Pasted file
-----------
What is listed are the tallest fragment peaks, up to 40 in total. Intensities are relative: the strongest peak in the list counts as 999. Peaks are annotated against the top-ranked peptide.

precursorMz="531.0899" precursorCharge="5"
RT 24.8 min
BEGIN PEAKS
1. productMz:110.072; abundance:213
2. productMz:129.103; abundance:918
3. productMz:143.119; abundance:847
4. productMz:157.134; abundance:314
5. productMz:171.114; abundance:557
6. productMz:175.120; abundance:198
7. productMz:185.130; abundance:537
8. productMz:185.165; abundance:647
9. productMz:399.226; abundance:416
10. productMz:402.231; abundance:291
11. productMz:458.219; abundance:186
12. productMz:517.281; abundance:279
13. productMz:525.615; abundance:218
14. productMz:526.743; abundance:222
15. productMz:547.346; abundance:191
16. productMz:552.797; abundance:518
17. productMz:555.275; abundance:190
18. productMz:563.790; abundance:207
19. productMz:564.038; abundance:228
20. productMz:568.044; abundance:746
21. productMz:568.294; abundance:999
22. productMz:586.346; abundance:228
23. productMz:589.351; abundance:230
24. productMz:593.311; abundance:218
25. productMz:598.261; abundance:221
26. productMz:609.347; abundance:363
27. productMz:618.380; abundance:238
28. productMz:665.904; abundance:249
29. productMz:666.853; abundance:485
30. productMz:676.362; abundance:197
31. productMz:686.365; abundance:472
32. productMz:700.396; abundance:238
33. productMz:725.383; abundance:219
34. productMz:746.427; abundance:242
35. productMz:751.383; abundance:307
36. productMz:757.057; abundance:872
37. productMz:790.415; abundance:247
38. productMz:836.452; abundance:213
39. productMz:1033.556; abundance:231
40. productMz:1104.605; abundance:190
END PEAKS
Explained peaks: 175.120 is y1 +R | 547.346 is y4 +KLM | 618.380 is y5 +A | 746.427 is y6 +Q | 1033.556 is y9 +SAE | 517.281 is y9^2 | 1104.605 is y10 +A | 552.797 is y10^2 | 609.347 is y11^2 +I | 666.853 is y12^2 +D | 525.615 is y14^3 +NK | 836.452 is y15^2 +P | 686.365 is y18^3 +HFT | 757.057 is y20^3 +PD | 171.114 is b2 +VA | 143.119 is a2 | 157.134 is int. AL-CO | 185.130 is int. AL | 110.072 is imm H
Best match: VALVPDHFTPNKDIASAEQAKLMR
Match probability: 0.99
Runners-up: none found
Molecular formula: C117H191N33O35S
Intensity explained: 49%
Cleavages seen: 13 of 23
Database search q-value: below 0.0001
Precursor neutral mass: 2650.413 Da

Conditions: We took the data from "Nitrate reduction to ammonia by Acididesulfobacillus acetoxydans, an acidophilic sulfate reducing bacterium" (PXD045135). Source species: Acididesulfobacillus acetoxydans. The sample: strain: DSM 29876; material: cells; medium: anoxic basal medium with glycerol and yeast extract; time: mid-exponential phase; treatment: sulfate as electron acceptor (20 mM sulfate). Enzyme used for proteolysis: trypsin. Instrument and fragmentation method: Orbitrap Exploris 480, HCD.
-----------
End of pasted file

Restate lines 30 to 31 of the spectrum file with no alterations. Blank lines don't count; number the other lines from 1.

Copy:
26. productMz:609.347; abundance:363
27. productMz:618.380; abundance:238